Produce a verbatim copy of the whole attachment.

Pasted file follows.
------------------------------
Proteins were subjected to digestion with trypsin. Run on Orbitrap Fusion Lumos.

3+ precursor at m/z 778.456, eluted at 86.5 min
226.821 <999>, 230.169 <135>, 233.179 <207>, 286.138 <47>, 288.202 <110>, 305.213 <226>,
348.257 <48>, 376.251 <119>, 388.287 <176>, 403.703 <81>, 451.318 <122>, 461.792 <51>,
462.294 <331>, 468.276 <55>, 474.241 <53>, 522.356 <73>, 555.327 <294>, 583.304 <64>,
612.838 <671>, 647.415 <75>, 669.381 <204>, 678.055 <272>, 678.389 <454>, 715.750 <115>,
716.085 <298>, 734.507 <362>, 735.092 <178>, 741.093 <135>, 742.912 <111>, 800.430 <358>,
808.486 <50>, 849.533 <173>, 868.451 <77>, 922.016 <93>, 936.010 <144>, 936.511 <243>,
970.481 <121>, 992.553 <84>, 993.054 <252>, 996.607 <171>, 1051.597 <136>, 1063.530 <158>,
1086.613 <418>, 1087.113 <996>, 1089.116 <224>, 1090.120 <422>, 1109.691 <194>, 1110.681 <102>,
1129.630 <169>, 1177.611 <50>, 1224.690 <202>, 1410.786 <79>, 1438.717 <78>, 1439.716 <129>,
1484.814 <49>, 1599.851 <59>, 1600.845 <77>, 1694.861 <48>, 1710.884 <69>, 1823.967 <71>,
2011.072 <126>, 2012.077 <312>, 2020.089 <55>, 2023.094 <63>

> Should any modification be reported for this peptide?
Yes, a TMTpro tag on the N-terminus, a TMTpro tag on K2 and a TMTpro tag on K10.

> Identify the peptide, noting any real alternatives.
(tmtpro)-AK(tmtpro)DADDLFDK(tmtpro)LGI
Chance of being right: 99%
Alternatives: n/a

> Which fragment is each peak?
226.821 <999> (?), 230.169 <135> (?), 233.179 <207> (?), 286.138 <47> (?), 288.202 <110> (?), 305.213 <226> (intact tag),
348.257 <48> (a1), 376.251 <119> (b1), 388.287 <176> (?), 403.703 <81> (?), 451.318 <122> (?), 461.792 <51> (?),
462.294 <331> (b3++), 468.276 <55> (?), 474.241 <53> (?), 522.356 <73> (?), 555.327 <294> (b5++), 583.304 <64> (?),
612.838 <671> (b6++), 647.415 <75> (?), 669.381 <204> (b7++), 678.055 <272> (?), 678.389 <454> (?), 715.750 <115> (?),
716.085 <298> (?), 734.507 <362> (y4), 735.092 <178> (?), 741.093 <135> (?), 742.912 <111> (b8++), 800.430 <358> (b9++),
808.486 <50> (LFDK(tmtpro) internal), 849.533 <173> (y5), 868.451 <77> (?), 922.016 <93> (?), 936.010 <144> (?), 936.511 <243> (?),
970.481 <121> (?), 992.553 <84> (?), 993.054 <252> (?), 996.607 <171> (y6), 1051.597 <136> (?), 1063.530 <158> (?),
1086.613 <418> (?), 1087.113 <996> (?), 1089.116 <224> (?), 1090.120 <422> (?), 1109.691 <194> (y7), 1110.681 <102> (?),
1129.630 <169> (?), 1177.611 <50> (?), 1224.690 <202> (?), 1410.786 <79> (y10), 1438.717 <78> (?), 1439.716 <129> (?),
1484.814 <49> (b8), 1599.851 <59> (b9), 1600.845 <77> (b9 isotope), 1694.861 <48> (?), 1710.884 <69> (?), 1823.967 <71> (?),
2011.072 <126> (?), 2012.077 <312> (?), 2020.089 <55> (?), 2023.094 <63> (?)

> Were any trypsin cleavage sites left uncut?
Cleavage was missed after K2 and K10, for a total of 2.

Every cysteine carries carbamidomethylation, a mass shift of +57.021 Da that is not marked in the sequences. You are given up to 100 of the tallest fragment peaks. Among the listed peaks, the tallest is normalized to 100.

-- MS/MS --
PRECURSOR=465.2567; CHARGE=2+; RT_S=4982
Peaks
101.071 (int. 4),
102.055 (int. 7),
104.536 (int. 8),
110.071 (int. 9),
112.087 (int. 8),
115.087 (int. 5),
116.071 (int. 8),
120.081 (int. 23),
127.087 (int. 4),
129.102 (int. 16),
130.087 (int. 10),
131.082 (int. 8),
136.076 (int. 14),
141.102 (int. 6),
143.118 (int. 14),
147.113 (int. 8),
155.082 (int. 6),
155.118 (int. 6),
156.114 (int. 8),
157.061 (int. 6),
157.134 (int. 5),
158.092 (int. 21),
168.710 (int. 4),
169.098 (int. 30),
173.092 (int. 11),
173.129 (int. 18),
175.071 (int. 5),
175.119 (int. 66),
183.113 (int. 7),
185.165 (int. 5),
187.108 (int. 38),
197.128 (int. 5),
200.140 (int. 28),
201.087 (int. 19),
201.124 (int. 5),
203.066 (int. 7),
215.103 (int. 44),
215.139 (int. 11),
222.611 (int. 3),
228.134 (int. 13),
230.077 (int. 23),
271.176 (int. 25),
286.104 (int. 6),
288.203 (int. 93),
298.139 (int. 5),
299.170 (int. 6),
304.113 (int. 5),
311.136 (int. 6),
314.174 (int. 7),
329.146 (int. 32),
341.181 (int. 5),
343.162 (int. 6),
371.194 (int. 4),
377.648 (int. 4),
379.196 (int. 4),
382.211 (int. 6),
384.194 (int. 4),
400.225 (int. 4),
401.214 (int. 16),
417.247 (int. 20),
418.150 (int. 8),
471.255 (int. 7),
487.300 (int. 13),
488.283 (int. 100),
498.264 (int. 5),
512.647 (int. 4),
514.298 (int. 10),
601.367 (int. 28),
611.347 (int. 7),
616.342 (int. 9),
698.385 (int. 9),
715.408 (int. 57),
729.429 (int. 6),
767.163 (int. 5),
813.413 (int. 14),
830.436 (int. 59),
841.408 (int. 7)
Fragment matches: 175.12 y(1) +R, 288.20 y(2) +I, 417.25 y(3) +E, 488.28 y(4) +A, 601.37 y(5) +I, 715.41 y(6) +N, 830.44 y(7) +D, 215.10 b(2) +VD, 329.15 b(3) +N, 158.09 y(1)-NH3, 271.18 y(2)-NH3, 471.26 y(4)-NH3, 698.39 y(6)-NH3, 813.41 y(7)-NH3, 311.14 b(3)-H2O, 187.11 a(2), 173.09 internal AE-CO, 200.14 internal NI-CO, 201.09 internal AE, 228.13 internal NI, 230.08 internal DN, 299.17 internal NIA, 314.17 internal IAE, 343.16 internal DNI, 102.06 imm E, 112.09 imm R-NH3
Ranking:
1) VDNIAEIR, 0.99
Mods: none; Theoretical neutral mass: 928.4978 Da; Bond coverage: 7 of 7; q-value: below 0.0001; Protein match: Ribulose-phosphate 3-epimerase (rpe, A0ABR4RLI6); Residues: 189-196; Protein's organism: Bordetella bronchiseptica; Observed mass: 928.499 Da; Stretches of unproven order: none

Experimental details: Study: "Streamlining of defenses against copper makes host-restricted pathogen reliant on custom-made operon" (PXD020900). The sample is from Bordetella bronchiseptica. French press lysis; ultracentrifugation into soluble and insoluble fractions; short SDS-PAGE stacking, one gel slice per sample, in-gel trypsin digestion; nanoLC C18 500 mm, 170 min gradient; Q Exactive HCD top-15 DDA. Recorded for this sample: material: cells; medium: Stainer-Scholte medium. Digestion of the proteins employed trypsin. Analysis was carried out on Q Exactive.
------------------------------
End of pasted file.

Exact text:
Proteins were subjected to digestion with trypsin. Run on Orbitrap Fusion Lumos.

3+ precursor at m/z 778.456, eluted at 86.5 min
226.821 <999>, 230.169 <135>, 233.179 <207>, 286.138 <47>, 288.202 <110>, 305.213 <226>,
348.257 <48>, 376.251 <119>, 388.287 <176>, 403.703 <81>, 451.318 <122>, 461.792 <51>,
462.294 <331>, 468.276 <55>, 474.241 <53>, 522.356 <73>, 555.327 <294>, 583.304 <64>,
612.838 <671>, 647.415 <75>, 669.381 <204>, 678.055 <272>, 678.389 <454>, 715.750 <115>,
716.085 <298>, 734.507 <362>, 735.092 <178>, 741.093 <135>, 742.912 <111>, 800.430 <358>,
808.486 <50>, 849.533 <173>, 868.451 <77>, 922.016 <93>, 936.010 <144>, 936.511 <243>,
970.481 <121>, 992.553 <84>, 993.054 <252>, 996.607 <171>, 1051.597 <136>, 1063.530 <158>,
1086.613 <418>, 1087.113 <996>, 1089.116 <224>, 1090.120 <422>, 1109.691 <194>, 1110.681 <102>,
1129.630 <169>, 1177.611 <50>, 1224.690 <202>, 1410.786 <79>, 1438.717 <78>, 1439.716 <129>,
1484.814 <49>, 1599.851 <59>, 1600.845 <77>, 1694.861 <48>, 1710.884 <69>, 1823.967 <71>,
2011.072 <126>, 2012.077 <312>, 2020.089 <55>, 2023.094 <63>

> Should any modification be reported for this peptide?
Yes, a TMTpro tag on the N-terminus, a TMTpro tag on K2 and a TMTpro tag on K10.

> Identify the peptide, noting any real alternatives.
(tmtpro)-AK(tmtpro)DADDLFDK(tmtpro)LGI
Chance of being right: 99%
Alternatives: n/a

> Which fragment is each peak?
226.821 <999> (?), 230.169 <135> (?), 233.179 <207> (?), 286.138 <47> (?), 288.202 <110> (?), 305.213 <226> (intact tag),
348.257 <48> (a1), 376.251 <119> (b1), 388.287 <176> (?), 403.703 <81> (?), 451.318 <122> (?), 461.792 <51> (?),
462.294 <331> (b3++), 468.276 <55> (?), 474.241 <53> (?), 522.356 <73> (?), 555.327 <294> (b5++), 583.304 <64> (?),
612.838 <671> (b6++), 647.415 <75> (?), 669.381 <204> (b7++), 678.055 <272> (?), 678.389 <454> (?), 715.750 <115> (?),
716.085 <298> (?), 734.507 <362> (y4), 735.092 <178> (?), 741.093 <135> (?), 742.912 <111> (b8++), 800.430 <358> (b9++),
808.486 <50> (LFDK(tmtpro) internal), 849.533 <173> (y5), 868.451 <77> (?), 922.016 <93> (?), 936.010 <144> (?), 936.511 <243> (?),
970.481 <121> (?), 992.553 <84> (?), 993.054 <252> (?), 996.607 <171> (y6), 1051.597 <136> (?), 1063.530 <158> (?),
1086.613 <418> (?), 1087.113 <996> (?), 1089.116 <224> (?), 1090.120 <422> (?), 1109.691 <194> (y7), 1110.681 <102> (?),
1129.630 <169> (?), 1177.611 <50> (?), 1224.690 <202> (?), 1410.786 <79> (y10), 1438.717 <78> (?), 1439.716 <129> (?),
1484.814 <49> (b8), 1599.851 <59> (b9), 1600.845 <77> (b9 isotope), 1694.861 <48> (?), 1710.884 <69> (?), 1823.967 <71> (?),
2011.072 <126> (?), 2012.077 <312> (?), 2020.089 <55> (?), 2023.094 <63> (?)

> Were any trypsin cleavage sites left uncut?
Cleavage was missed after K2 and K10, for a total of 2.

Every cysteine carries carbamidomethylation, a mass shift of +57.021 Da that is not marked in the sequences. You are given up to 100 of the tallest fragment peaks. Among the listed peaks, the tallest is normalized to 100.

-- MS/MS --
PRECURSOR=465.2567; CHARGE=2+; RT_S=4982
Peaks
101.071 (int. 4),
102.055 (int. 7),
104.536 (int. 8),
110.071 (int. 9),
112.087 (int. 8),
115.087 (int. 5),
116.071 (int. 8),
120.081 (int. 23),
127.087 (int. 4),
129.102 (int. 16),
130.087 (int. 10),
131.082 (int. 8),
136.076 (int. 14),
141.102 (int. 6),
143.118 (int. 14),
147.113 (int. 8),
155.082 (int. 6),
155.118 (int. 6),
156.114 (int. 8),
157.061 (int. 6),
157.134 (int. 5),
158.092 (int. 21),
168.710 (int. 4),
169.098 (int. 30),
173.092 (int. 11),
173.129 (int. 18),
175.071 (int. 5),
175.119 (int. 66),
183.113 (int. 7),
185.165 (int. 5),
187.108 (int. 38),
197.128 (int. 5),
200.140 (int. 28),
201.087 (int. 19),
201.124 (int. 5),
203.066 (int. 7),
215.103 (int. 44),
215.139 (int. 11),
222.611 (int. 3),
228.134 (int. 13),
230.077 (int. 23),
271.176 (int. 25),
286.104 (int. 6),
288.203 (int. 93),
298.139 (int. 5),
299.170 (int. 6),
304.113 (int. 5),
311.136 (int. 6),
314.174 (int. 7),
329.146 (int. 32),
341.181 (int. 5),
343.162 (int. 6),
371.194 (int. 4),
377.648 (int. 4),
379.196 (int. 4),
382.211 (int. 6),
384.194 (int. 4),
400.225 (int. 4),
401.214 (int. 16),
417.247 (int. 20),
418.150 (int. 8),
471.255 (int. 7),
487.300 (int. 13),
488.283 (int. 100),
498.264 (int. 5),
512.647 (int. 4),
514.298 (int. 10),
601.367 (int. 28),
611.347 (int. 7),
616.342 (int. 9),
698.385 (int. 9),
715.408 (int. 57),
729.429 (int. 6),
767.163 (int. 5),
813.413 (int. 14),
830.436 (int. 59),
841.408 (int. 7)
Fragment matches: 175.12 y(1) +R, 288.20 y(2) +I, 417.25 y(3) +E, 488.28 y(4) +A, 601.37 y(5) +I, 715.41 y(6) +N, 830.44 y(7) +D, 215.10 b(2) +VD, 329.15 b(3) +N, 158.09 y(1)-NH3, 271.18 y(2)-NH3, 471.26 y(4)-NH3, 698.39 y(6)-NH3, 813.41 y(7)-NH3, 311.14 b(3)-H2O, 187.11 a(2), 173.09 internal AE-CO, 200.14 internal NI-CO, 201.09 internal AE, 228.13 internal NI, 230.08 internal DN, 299.17 internal NIA, 314.17 internal IAE, 343.16 internal DNI, 102.06 imm E, 112.09 imm R-NH3
Ranking:
1) VDNIAEIR, 0.99
Mods: none; Theoretical neutral mass: 928.4978 Da; Bond coverage: 7 of 7; q-value: below 0.0001; Protein match: Ribulose-phosphate 3-epimerase (rpe, A0ABR4RLI6); Residues: 189-196; Protein's organism: Bordetella bronchiseptica; Observed mass: 928.499 Da; Stretches of unproven order: none

Experimental details: Study: "Streamlining of defenses against copper makes host-restricted pathogen reliant on custom-made operon" (PXD020900). The sample is from Bordetella bronchiseptica. French press lysis; ultracentrifugation into soluble and insoluble fractions; short SDS-PAGE stacking, one gel slice per sample, in-gel trypsin digestion; nanoLC C18 500 mm, 170 min gradient; Q Exactive HCD top-15 DDA. Recorded for this sample: material: cells; medium: Stainer-Scholte medium. Digestion of the proteins employed trypsin. Analysis was carried out on Q Exactive.